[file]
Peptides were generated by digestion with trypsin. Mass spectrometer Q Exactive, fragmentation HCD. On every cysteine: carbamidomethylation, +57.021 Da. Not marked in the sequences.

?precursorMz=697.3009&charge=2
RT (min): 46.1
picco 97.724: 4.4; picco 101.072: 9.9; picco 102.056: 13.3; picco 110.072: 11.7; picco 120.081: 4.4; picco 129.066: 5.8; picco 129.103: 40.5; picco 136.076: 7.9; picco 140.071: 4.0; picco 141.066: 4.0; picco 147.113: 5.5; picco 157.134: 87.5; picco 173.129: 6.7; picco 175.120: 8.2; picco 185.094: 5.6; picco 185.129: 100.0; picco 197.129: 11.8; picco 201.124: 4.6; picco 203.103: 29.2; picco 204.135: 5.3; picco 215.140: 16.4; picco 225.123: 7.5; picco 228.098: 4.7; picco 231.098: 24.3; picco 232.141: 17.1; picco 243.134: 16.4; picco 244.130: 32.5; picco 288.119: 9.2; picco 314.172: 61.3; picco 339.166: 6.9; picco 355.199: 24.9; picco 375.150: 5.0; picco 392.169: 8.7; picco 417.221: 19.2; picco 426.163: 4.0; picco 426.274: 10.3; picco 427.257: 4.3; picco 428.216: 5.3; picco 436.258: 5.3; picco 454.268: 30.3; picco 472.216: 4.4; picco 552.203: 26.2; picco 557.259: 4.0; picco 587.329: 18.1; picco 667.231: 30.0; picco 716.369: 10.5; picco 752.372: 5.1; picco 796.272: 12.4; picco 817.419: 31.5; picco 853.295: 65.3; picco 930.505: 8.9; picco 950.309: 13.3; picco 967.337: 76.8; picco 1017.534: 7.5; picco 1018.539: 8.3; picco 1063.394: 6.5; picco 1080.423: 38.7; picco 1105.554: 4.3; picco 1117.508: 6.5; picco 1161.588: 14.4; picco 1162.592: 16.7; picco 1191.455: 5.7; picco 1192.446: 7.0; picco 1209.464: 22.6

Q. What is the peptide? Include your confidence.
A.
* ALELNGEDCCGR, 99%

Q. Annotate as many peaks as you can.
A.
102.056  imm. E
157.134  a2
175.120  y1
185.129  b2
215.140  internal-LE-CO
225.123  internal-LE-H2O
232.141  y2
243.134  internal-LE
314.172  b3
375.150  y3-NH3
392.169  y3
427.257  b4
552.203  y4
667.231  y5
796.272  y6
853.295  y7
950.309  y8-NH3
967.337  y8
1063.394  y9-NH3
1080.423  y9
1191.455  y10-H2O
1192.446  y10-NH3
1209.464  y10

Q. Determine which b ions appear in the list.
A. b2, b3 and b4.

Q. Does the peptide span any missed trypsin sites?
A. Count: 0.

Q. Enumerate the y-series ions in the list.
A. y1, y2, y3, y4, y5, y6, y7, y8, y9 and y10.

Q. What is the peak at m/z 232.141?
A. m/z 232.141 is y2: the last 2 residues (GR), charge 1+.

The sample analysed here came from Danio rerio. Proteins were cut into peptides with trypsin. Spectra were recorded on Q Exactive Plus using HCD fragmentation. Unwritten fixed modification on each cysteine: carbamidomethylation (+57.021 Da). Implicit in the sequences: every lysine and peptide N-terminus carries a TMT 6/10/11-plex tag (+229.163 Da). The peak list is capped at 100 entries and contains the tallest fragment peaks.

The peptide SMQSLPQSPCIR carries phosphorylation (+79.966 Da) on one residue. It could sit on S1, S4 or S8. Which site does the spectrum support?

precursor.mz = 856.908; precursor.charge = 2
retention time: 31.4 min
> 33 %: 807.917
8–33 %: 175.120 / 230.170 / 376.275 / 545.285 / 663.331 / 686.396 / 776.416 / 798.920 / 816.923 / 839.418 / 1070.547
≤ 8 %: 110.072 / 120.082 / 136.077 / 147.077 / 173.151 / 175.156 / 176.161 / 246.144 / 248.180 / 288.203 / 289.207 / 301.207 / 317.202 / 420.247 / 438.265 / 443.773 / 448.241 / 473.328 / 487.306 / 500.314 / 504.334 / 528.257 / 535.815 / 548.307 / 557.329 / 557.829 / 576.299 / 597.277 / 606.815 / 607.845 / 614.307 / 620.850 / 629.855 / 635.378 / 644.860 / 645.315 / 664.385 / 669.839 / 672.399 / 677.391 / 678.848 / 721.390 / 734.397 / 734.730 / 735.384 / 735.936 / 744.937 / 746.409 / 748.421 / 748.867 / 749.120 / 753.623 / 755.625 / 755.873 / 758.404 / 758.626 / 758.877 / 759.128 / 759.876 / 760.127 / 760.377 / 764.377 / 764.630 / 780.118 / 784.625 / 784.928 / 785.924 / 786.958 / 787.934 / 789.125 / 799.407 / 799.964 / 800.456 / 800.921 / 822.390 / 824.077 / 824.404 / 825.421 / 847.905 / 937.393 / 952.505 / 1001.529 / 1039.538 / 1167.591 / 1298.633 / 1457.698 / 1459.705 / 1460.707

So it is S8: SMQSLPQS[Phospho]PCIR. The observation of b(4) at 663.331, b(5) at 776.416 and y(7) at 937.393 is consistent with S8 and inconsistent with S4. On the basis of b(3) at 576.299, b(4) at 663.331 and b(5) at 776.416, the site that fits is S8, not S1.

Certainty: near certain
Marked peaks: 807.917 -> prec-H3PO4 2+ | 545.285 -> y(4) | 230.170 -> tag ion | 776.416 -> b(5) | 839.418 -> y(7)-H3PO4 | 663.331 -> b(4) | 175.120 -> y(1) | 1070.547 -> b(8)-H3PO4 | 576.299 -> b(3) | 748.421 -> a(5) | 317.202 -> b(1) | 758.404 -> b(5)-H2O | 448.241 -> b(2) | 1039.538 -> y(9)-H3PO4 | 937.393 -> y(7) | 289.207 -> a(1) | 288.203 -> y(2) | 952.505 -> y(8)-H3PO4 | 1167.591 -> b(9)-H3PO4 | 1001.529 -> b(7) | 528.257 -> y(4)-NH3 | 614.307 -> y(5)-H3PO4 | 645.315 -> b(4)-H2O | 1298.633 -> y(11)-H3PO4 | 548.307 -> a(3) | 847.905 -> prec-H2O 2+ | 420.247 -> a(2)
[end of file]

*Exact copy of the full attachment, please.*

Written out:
Peptides were generated by digestion with trypsin. Mass spectrometer Q Exactive, fragmentation HCD. On every cysteine: carbamidomethylation, +57.021 Da. Not marked in the sequences.

?precursorMz=697.3009&charge=2
RT (min): 46.1
picco 97.724: 4.4; picco 101.072: 9.9; picco 102.056: 13.3; picco 110.072: 11.7; picco 120.081: 4.4; picco 129.066: 5.8; picco 129.103: 40.5; picco 136.076: 7.9; picco 140.071: 4.0; picco 141.066: 4.0; picco 147.113: 5.5; picco 157.134: 87.5; picco 173.129: 6.7; picco 175.120: 8.2; picco 185.094: 5.6; picco 185.129: 100.0; picco 197.129: 11.8; picco 201.124: 4.6; picco 203.103: 29.2; picco 204.135: 5.3; picco 215.140: 16.4; picco 225.123: 7.5; picco 228.098: 4.7; picco 231.098: 24.3; picco 232.141: 17.1; picco 243.134: 16.4; picco 244.130: 32.5; picco 288.119: 9.2; picco 314.172: 61.3; picco 339.166: 6.9; picco 355.199: 24.9; picco 375.150: 5.0; picco 392.169: 8.7; picco 417.221: 19.2; picco 426.163: 4.0; picco 426.274: 10.3; picco 427.257: 4.3; picco 428.216: 5.3; picco 436.258: 5.3; picco 454.268: 30.3; picco 472.216: 4.4; picco 552.203: 26.2; picco 557.259: 4.0; picco 587.329: 18.1; picco 667.231: 30.0; picco 716.369: 10.5; picco 752.372: 5.1; picco 796.272: 12.4; picco 817.419: 31.5; picco 853.295: 65.3; picco 930.505: 8.9; picco 950.309: 13.3; picco 967.337: 76.8; picco 1017.534: 7.5; picco 1018.539: 8.3; picco 1063.394: 6.5; picco 1080.423: 38.7; picco 1105.554: 4.3; picco 1117.508: 6.5; picco 1161.588: 14.4; picco 1162.592: 16.7; picco 1191.455: 5.7; picco 1192.446: 7.0; picco 1209.464: 22.6

Q. What is the peptide? Include your confidence.
A.
* ALELNGEDCCGR, 99%

Q. Annotate as many peaks as you can.
A.
102.056  imm. E
157.134  a2
175.120  y1
185.129  b2
215.140  internal-LE-CO
225.123  internal-LE-H2O
232.141  y2
243.134  internal-LE
314.172  b3
375.150  y3-NH3
392.169  y3
427.257  b4
552.203  y4
667.231  y5
796.272  y6
853.295  y7
950.309  y8-NH3
967.337  y8
1063.394  y9-NH3
1080.423  y9
1191.455  y10-H2O
1192.446  y10-NH3
1209.464  y10

Q. Determine which b ions appear in the list.
A. b2, b3 and b4.

Q. Does the peptide span any missed trypsin sites?
A. Count: 0.

Q. Enumerate the y-series ions in the list.
A. y1, y2, y3, y4, y5, y6, y7, y8, y9 and y10.

Q. What is the peak at m/z 232.141?
A. m/z 232.141 is y2: the last 2 residues (GR), charge 1+.

The sample analysed here came from Danio rerio. Proteins were cut into peptides with trypsin. Spectra were recorded on Q Exactive Plus using HCD fragmentation. Unwritten fixed modification on each cysteine: carbamidomethylation (+57.021 Da). Implicit in the sequences: every lysine and peptide N-terminus carries a TMT 6/10/11-plex tag (+229.163 Da). The peak list is capped at 100 entries and contains the tallest fragment peaks.

The peptide SMQSLPQSPCIR carries phosphorylation (+79.966 Da) on one residue. It could sit on S1, S4 or S8. Which site does the spectrum support?

precursor.mz = 856.908; precursor.charge = 2
retention time: 31.4 min
> 33 %: 807.917
8–33 %: 175.120 / 230.170 / 376.275 / 545.285 / 663.331 / 686.396 / 776.416 / 798.920 / 816.923 / 839.418 / 1070.547
≤ 8 %: 110.072 / 120.082 / 136.077 / 147.077 / 173.151 / 175.156 / 176.161 / 246.144 / 248.180 / 288.203 / 289.207 / 301.207 / 317.202 / 420.247 / 438.265 / 443.773 / 448.241 / 473.328 / 487.306 / 500.314 / 504.334 / 528.257 / 535.815 / 548.307 / 557.329 / 557.829 / 576.299 / 597.277 / 606.815 / 607.845 / 614.307 / 620.850 / 629.855 / 635.378 / 644.860 / 645.315 / 664.385 / 669.839 / 672.399 / 677.391 / 678.848 / 721.390 / 734.397 / 734.730 / 735.384 / 735.936 / 744.937 / 746.409 / 748.421 / 748.867 / 749.120 / 753.623 / 755.625 / 755.873 / 758.404 / 758.626 / 758.877 / 759.128 / 759.876 / 760.127 / 760.377 / 764.377 / 764.630 / 780.118 / 784.625 / 784.928 / 785.924 / 786.958 / 787.934 / 789.125 / 799.407 / 799.964 / 800.456 / 800.921 / 822.390 / 824.077 / 824.404 / 825.421 / 847.905 / 937.393 / 952.505 / 1001.529 / 1039.538 / 1167.591 / 1298.633 / 1457.698 / 1459.705 / 1460.707

So it is S8: SMQSLPQS[Phospho]PCIR. The observation of b(4) at 663.331, b(5) at 776.416 and y(7) at 937.393 is consistent with S8 and inconsistent with S4. On the basis of b(3) at 576.299, b(4) at 663.331 and b(5) at 776.416, the site that fits is S8, not S1.

Certainty: near certain
Marked peaks: 807.917 -> prec-H3PO4 2+ | 545.285 -> y(4) | 230.170 -> tag ion | 776.416 -> b(5) | 839.418 -> y(7)-H3PO4 | 663.331 -> b(4) | 175.120 -> y(1) | 1070.547 -> b(8)-H3PO4 | 576.299 -> b(3) | 748.421 -> a(5) | 317.202 -> b(1) | 758.404 -> b(5)-H2O | 448.241 -> b(2) | 1039.538 -> y(9)-H3PO4 | 937.393 -> y(7) | 289.207 -> a(1) | 288.203 -> y(2) | 952.505 -> y(8)-H3PO4 | 1167.591 -> b(9)-H3PO4 | 1001.529 -> b(7) | 528.257 -> y(4)-NH3 | 614.307 -> y(5)-H3PO4 | 645.315 -> b(4)-H2O | 1298.633 -> y(11)-H3PO4 | 548.307 -> a(3) | 847.905 -> prec-H2O 2+ | 420.247 -> a(2)